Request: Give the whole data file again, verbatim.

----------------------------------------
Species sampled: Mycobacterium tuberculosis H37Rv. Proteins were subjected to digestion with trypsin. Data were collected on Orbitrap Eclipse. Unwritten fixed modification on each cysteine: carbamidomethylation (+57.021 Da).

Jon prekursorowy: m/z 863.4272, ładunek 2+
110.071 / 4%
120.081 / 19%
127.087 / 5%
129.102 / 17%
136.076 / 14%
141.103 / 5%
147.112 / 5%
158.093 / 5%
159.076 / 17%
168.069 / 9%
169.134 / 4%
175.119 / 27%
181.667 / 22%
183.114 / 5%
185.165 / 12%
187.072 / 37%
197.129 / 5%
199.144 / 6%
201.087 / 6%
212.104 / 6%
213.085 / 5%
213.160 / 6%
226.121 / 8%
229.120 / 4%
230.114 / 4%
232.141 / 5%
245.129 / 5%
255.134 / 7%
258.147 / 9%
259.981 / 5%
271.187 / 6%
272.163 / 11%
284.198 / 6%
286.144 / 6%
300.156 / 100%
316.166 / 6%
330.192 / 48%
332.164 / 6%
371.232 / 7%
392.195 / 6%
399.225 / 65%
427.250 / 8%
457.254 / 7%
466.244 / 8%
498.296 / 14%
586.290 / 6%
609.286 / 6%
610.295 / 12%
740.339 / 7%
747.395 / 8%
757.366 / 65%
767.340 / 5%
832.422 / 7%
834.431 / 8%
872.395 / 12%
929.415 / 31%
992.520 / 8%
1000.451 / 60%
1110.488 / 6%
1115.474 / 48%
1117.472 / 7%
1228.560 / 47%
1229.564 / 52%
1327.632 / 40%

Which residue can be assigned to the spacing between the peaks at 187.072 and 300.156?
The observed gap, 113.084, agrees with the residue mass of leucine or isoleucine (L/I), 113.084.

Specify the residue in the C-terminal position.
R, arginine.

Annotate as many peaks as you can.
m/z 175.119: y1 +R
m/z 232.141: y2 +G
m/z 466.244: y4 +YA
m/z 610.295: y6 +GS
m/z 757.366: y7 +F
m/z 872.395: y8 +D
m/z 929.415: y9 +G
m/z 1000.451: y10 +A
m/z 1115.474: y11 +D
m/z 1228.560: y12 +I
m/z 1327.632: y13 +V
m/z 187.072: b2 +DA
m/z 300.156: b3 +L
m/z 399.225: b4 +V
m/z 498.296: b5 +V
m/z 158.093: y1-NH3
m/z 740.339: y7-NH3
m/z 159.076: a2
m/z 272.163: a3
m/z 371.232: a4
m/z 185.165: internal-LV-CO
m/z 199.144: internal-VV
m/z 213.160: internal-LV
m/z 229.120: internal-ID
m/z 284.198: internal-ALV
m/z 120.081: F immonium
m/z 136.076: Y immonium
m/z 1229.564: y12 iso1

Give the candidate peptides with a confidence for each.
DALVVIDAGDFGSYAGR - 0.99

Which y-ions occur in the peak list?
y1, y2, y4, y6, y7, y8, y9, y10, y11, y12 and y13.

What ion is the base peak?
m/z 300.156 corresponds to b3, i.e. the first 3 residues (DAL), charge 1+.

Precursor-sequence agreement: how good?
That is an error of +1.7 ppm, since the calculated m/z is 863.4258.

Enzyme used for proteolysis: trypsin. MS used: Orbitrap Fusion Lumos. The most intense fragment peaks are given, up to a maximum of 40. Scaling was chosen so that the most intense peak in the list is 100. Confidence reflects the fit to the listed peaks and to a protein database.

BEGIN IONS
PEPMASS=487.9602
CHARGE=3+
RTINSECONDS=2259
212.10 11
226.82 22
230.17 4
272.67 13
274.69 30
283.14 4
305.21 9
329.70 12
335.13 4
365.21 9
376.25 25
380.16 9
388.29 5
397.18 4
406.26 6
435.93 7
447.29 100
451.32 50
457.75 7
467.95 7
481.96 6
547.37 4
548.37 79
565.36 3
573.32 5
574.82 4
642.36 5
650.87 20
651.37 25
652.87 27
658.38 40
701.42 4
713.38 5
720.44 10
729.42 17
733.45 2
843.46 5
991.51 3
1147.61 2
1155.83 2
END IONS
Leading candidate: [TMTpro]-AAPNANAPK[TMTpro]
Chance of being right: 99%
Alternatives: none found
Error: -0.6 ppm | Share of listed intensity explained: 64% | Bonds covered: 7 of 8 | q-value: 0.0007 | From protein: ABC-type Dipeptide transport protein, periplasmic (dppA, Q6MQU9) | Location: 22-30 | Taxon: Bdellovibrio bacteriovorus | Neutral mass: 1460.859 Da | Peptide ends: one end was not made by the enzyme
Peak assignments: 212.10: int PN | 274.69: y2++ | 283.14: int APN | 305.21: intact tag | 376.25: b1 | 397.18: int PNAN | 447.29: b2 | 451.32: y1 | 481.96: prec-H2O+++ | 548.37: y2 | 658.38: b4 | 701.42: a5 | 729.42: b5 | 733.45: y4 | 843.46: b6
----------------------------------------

Species sampled: Mycobacterium tuberculosis H37Rv. Proteins were subjected to digestion with trypsin. Data were collected on Orbitrap Eclipse. Unwritten fixed modification on each cysteine: carbamidomethylation (+57.021 Da).

Jon prekursorowy: m/z 863.4272, ładunek 2+
110.071 / 4%
120.081 / 19%
127.087 / 5%
129.102 / 17%
136.076 / 14%
141.103 / 5%
147.112 / 5%
158.093 / 5%
159.076 / 17%
168.069 / 9%
169.134 / 4%
175.119 / 27%
181.667 / 22%
183.114 / 5%
185.165 / 12%
187.072 / 37%
197.129 / 5%
199.144 / 6%
201.087 / 6%
212.104 / 6%
213.085 / 5%
213.160 / 6%
226.121 / 8%
229.120 / 4%
230.114 / 4%
232.141 / 5%
245.129 / 5%
255.134 / 7%
258.147 / 9%
259.981 / 5%
271.187 / 6%
272.163 / 11%
284.198 / 6%
286.144 / 6%
300.156 / 100%
316.166 / 6%
330.192 / 48%
332.164 / 6%
371.232 / 7%
392.195 / 6%
399.225 / 65%
427.250 / 8%
457.254 / 7%
466.244 / 8%
498.296 / 14%
586.290 / 6%
609.286 / 6%
610.295 / 12%
740.339 / 7%
747.395 / 8%
757.366 / 65%
767.340 / 5%
832.422 / 7%
834.431 / 8%
872.395 / 12%
929.415 / 31%
992.520 / 8%
1000.451 / 60%
1110.488 / 6%
1115.474 / 48%
1117.472 / 7%
1228.560 / 47%
1229.564 / 52%
1327.632 / 40%

Which residue can be assigned to the spacing between the peaks at 187.072 and 300.156?
The observed gap, 113.084, agrees with the residue mass of leucine or isoleucine (L/I), 113.084.

Specify the residue in the C-terminal position.
R, arginine.

Annotate as many peaks as you can.
m/z 175.119: y1 +R
m/z 232.141: y2 +G
m/z 466.244: y4 +YA
m/z 610.295: y6 +GS
m/z 757.366: y7 +F
m/z 872.395: y8 +D
m/z 929.415: y9 +G
m/z 1000.451: y10 +A
m/z 1115.474: y11 +D
m/z 1228.560: y12 +I
m/z 1327.632: y13 +V
m/z 187.072: b2 +DA
m/z 300.156: b3 +L
m/z 399.225: b4 +V
m/z 498.296: b5 +V
m/z 158.093: y1-NH3
m/z 740.339: y7-NH3
m/z 159.076: a2
m/z 272.163: a3
m/z 371.232: a4
m/z 185.165: internal-LV-CO
m/z 199.144: internal-VV
m/z 213.160: internal-LV
m/z 229.120: internal-ID
m/z 284.198: internal-ALV
m/z 120.081: F immonium
m/z 136.076: Y immonium
m/z 1229.564: y12 iso1

Give the candidate peptides with a confidence for each.
DALVVIDAGDFGSYAGR - 0.99

Which y-ions occur in the peak list?
y1, y2, y4, y6, y7, y8, y9, y10, y11, y12 and y13.

What ion is the base peak?
m/z 300.156 corresponds to b3, i.e. the first 3 residues (DAL), charge 1+.

Precursor-sequence agreement: how good?
That is an error of +1.7 ppm, since the calculated m/z is 863.4258.

Enzyme used for proteolysis: trypsin. MS used: Orbitrap Fusion Lumos. The most intense fragment peaks are given, up to a maximum of 40. Scaling was chosen so that the most intense peak in the list is 100. Confidence reflects the fit to the listed peaks and to a protein database.

BEGIN IONS
PEPMASS=487.9602
CHARGE=3+
RTINSECONDS=2259
212.10 11
226.82 22
230.17 4
272.67 13
274.69 30
283.14 4
305.21 9
329.70 12
335.13 4
365.21 9
376.25 25
380.16 9
388.29 5
397.18 4
406.26 6
435.93 7
447.29 100
451.32 50
457.75 7
467.95 7
481.96 6
547.37 4
548.37 79
565.36 3
573.32 5
574.82 4
642.36 5
650.87 20
651.37 25
652.87 27
658.38 40
701.42 4
713.38 5
720.44 10
729.42 17
733.45 2
843.46 5
991.51 3
1147.61 2
1155.83 2
END IONS
Leading candidate: [TMTpro]-AAPNANAPK[TMTpro]
Chance of being right: 99%
Alternatives: none found
Error: -0.6 ppm | Share of listed intensity explained: 64% | Bonds covered: 7 of 8 | q-value: 0.0007 | From protein: ABC-type Dipeptide transport protein, periplasmic (dppA, Q6MQU9) | Location: 22-30 | Taxon: Bdellovibrio bacteriovorus | Neutral mass: 1460.859 Da | Peptide ends: one end was not made by the enzyme
Peak assignments: 212.10: int PN | 274.69: y2++ | 283.14: int APN | 305.21: intact tag | 376.25: b1 | 397.18: int PNAN | 447.29: b2 | 451.32: y1 | 481.96: prec-H2O+++ | 548.37: y2 | 658.38: b4 | 701.42: a5 | 729.42: b5 | 733.45: y4 | 843.46: b6